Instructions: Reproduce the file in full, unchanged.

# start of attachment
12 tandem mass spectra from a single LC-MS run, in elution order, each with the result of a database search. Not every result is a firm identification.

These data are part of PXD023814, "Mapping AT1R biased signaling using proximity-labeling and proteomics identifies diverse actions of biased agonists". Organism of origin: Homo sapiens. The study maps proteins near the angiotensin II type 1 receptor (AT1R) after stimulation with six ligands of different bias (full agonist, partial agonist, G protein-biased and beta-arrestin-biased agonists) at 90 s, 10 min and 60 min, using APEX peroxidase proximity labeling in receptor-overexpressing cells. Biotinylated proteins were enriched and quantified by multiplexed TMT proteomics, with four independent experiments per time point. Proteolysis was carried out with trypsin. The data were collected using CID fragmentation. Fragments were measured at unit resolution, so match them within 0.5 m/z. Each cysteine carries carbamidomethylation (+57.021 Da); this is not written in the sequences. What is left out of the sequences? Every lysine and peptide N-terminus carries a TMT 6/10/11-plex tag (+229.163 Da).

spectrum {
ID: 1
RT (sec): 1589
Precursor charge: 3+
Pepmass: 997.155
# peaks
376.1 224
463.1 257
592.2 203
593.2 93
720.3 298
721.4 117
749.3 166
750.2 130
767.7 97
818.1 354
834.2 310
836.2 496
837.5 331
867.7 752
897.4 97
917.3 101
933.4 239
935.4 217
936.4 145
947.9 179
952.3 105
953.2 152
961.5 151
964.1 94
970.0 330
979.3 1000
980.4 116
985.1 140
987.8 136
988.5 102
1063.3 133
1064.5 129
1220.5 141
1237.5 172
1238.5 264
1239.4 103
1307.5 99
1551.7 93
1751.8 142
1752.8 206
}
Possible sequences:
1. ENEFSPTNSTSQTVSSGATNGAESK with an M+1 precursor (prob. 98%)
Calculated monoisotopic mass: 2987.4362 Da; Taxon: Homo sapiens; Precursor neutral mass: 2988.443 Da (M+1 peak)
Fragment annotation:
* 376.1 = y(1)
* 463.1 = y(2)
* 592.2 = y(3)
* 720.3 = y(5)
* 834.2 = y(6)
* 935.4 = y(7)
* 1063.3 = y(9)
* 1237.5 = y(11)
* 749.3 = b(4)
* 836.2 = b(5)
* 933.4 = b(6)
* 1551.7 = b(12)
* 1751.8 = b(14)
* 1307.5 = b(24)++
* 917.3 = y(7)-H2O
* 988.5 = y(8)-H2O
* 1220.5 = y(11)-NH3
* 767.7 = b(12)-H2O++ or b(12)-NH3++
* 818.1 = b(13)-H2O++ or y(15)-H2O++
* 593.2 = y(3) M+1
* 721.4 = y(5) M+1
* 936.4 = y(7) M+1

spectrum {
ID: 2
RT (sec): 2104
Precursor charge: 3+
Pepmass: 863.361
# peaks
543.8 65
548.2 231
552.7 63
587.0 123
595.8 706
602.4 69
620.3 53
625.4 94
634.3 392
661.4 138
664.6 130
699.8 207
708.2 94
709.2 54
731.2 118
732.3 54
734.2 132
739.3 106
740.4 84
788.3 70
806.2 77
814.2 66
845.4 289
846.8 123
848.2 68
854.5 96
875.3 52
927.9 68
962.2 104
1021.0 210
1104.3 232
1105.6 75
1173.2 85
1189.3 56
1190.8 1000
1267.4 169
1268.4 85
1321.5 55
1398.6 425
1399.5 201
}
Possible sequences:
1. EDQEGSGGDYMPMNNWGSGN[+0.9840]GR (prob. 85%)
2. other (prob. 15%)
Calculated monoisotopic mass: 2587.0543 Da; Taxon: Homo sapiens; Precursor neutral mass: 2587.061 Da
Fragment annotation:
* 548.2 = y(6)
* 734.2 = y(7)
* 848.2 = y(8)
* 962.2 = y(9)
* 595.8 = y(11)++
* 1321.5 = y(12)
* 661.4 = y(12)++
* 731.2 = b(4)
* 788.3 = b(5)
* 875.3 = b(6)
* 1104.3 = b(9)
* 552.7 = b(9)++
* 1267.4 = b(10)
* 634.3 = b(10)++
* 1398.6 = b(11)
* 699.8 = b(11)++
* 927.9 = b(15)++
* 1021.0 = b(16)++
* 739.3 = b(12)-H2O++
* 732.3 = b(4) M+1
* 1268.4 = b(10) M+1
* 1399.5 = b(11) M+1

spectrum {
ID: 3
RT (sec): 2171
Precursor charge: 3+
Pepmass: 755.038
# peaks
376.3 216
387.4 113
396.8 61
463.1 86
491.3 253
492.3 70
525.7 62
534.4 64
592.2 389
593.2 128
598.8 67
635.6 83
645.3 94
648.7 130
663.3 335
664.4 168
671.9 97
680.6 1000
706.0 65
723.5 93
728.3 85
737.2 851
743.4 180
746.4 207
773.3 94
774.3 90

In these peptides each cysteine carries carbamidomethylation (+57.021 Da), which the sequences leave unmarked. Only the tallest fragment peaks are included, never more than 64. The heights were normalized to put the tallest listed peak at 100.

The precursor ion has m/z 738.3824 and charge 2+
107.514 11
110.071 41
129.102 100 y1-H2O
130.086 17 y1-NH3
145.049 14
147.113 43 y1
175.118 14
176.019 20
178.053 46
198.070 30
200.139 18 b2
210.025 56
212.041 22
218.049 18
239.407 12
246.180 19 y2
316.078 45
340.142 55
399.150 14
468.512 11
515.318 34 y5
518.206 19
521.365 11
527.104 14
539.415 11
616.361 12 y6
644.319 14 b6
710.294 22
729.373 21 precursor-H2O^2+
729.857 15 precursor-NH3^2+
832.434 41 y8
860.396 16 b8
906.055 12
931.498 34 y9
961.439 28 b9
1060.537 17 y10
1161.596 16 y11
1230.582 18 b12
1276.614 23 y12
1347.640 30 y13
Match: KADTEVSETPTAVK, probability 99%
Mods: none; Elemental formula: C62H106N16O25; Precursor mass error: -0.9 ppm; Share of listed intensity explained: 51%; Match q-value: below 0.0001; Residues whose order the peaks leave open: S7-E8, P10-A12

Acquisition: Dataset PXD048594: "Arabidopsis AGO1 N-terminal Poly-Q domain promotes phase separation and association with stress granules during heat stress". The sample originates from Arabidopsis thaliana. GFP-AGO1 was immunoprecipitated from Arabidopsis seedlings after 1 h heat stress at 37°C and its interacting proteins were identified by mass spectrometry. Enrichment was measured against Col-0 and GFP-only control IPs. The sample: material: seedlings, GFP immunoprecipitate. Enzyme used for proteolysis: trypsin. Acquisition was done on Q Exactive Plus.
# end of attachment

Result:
12 tandem mass spectra from a single LC-MS run, in elution order, each with the result of a database search. Not every result is a firm identification.

These data are part of PXD023814, "Mapping AT1R biased signaling using proximity-labeling and proteomics identifies diverse actions of biased agonists". Organism of origin: Homo sapiens. The study maps proteins near the angiotensin II type 1 receptor (AT1R) after stimulation with six ligands of different bias (full agonist, partial agonist, G protein-biased and beta-arrestin-biased agonists) at 90 s, 10 min and 60 min, using APEX peroxidase proximity labeling in receptor-overexpressing cells. Biotinylated proteins were enriched and quantified by multiplexed TMT proteomics, with four independent experiments per time point. Proteolysis was carried out with trypsin. The data were collected using CID fragmentation. Fragments were measured at unit resolution, so match them within 0.5 m/z. Each cysteine carries carbamidomethylation (+57.021 Da); this is not written in the sequences. What is left out of the sequences? Every lysine and peptide N-terminus carries a TMT 6/10/11-plex tag (+229.163 Da).

spectrum {
ID: 1
RT (sec): 1589
Precursor charge: 3+
Pepmass: 997.155
# peaks
376.1 224
463.1 257
592.2 203
593.2 93
720.3 298
721.4 117
749.3 166
750.2 130
767.7 97
818.1 354
834.2 310
836.2 496
837.5 331
867.7 752
897.4 97
917.3 101
933.4 239
935.4 217
936.4 145
947.9 179
952.3 105
953.2 152
961.5 151
964.1 94
970.0 330
979.3 1000
980.4 116
985.1 140
987.8 136
988.5 102
1063.3 133
1064.5 129
1220.5 141
1237.5 172
1238.5 264
1239.4 103
1307.5 99
1551.7 93
1751.8 142
1752.8 206
}
Possible sequences:
1. ENEFSPTNSTSQTVSSGATNGAESK with an M+1 precursor (prob. 98%)
Calculated monoisotopic mass: 2987.4362 Da; Taxon: Homo sapiens; Precursor neutral mass: 2988.443 Da (M+1 peak)
Fragment annotation:
* 376.1 = y(1)
* 463.1 = y(2)
* 592.2 = y(3)
* 720.3 = y(5)
* 834.2 = y(6)
* 935.4 = y(7)
* 1063.3 = y(9)
* 1237.5 = y(11)
* 749.3 = b(4)
* 836.2 = b(5)
* 933.4 = b(6)
* 1551.7 = b(12)
* 1751.8 = b(14)
* 1307.5 = b(24)++
* 917.3 = y(7)-H2O
* 988.5 = y(8)-H2O
* 1220.5 = y(11)-NH3
* 767.7 = b(12)-H2O++ or b(12)-NH3++
* 818.1 = b(13)-H2O++ or y(15)-H2O++
* 593.2 = y(3) M+1
* 721.4 = y(5) M+1
* 936.4 = y(7) M+1

spectrum {
ID: 2
RT (sec): 2104
Precursor charge: 3+
Pepmass: 863.361
# peaks
543.8 65
548.2 231
552.7 63
587.0 123
595.8 706
602.4 69
620.3 53
625.4 94
634.3 392
661.4 138
664.6 130
699.8 207
708.2 94
709.2 54
731.2 118
732.3 54
734.2 132
739.3 106
740.4 84
788.3 70
806.2 77
814.2 66
845.4 289
846.8 123
848.2 68
854.5 96
875.3 52
927.9 68
962.2 104
1021.0 210
1104.3 232
1105.6 75
1173.2 85
1189.3 56
1190.8 1000
1267.4 169
1268.4 85
1321.5 55
1398.6 425
1399.5 201
}
Possible sequences:
1. EDQEGSGGDYMPMNNWGSGN[+0.9840]GR (prob. 85%)
2. other (prob. 15%)
Calculated monoisotopic mass: 2587.0543 Da; Taxon: Homo sapiens; Precursor neutral mass: 2587.061 Da
Fragment annotation:
* 548.2 = y(6)
* 734.2 = y(7)
* 848.2 = y(8)
* 962.2 = y(9)
* 595.8 = y(11)++
* 1321.5 = y(12)
* 661.4 = y(12)++
* 731.2 = b(4)
* 788.3 = b(5)
* 875.3 = b(6)
* 1104.3 = b(9)
* 552.7 = b(9)++
* 1267.4 = b(10)
* 634.3 = b(10)++
* 1398.6 = b(11)
* 699.8 = b(11)++
* 927.9 = b(15)++
* 1021.0 = b(16)++
* 739.3 = b(12)-H2O++
* 732.3 = b(4) M+1
* 1268.4 = b(10) M+1
* 1399.5 = b(11) M+1

spectrum {
ID: 3
RT (sec): 2171
Precursor charge: 3+
Pepmass: 755.038
# peaks
376.3 216
387.4 113
396.8 61
463.1 86
491.3 253
492.3 70
525.7 62
534.4 64
592.2 389
593.2 128
598.8 67
635.6 83
645.3 94
648.7 130
663.3 335
664.4 168
671.9 97
680.6 1000
706.0 65
723.5 93
728.3 85
737.2 851
743.4 180
746.4 207
773.3 94
774.3 90

In these peptides each cysteine carries carbamidomethylation (+57.021 Da), which the sequences leave unmarked. Only the tallest fragment peaks are included, never more than 64. The heights were normalized to put the tallest listed peak at 100.

The precursor ion has m/z 738.3824 and charge 2+
107.514 11
110.071 41
129.102 100 y1-H2O
130.086 17 y1-NH3
145.049 14
147.113 43 y1
175.118 14
176.019 20
178.053 46
198.070 30
200.139 18 b2
210.025 56
212.041 22
218.049 18
239.407 12
246.180 19 y2
316.078 45
340.142 55
399.150 14
468.512 11
515.318 34 y5
518.206 19
521.365 11
527.104 14
539.415 11
616.361 12 y6
644.319 14 b6
710.294 22
729.373 21 precursor-H2O^2+
729.857 15 precursor-NH3^2+
832.434 41 y8
860.396 16 b8
906.055 12
931.498 34 y9
961.439 28 b9
1060.537 17 y10
1161.596 16 y11
1230.582 18 b12
1276.614 23 y12
1347.640 30 y13
Match: KADTEVSETPTAVK, probability 99%
Mods: none; Elemental formula: C62H106N16O25; Precursor mass error: -0.9 ppm; Share of listed intensity explained: 51%; Match q-value: below 0.0001; Residues whose order the peaks leave open: S7-E8, P10-A12

Acquisition: Dataset PXD048594: "Arabidopsis AGO1 N-terminal Poly-Q domain promotes phase separation and association with stress granules during heat stress". The sample originates from Arabidopsis thaliana. GFP-AGO1 was immunoprecipitated from Arabidopsis seedlings after 1 h heat stress at 37°C and its interacting proteins were identified by mass spectrometry. Enrichment was measured against Col-0 and GFP-only control IPs. The sample: material: seedlings, GFP immunoprecipitate. Enzyme used for proteolysis: trypsin. Acquisition was done on Q Exactive Plus.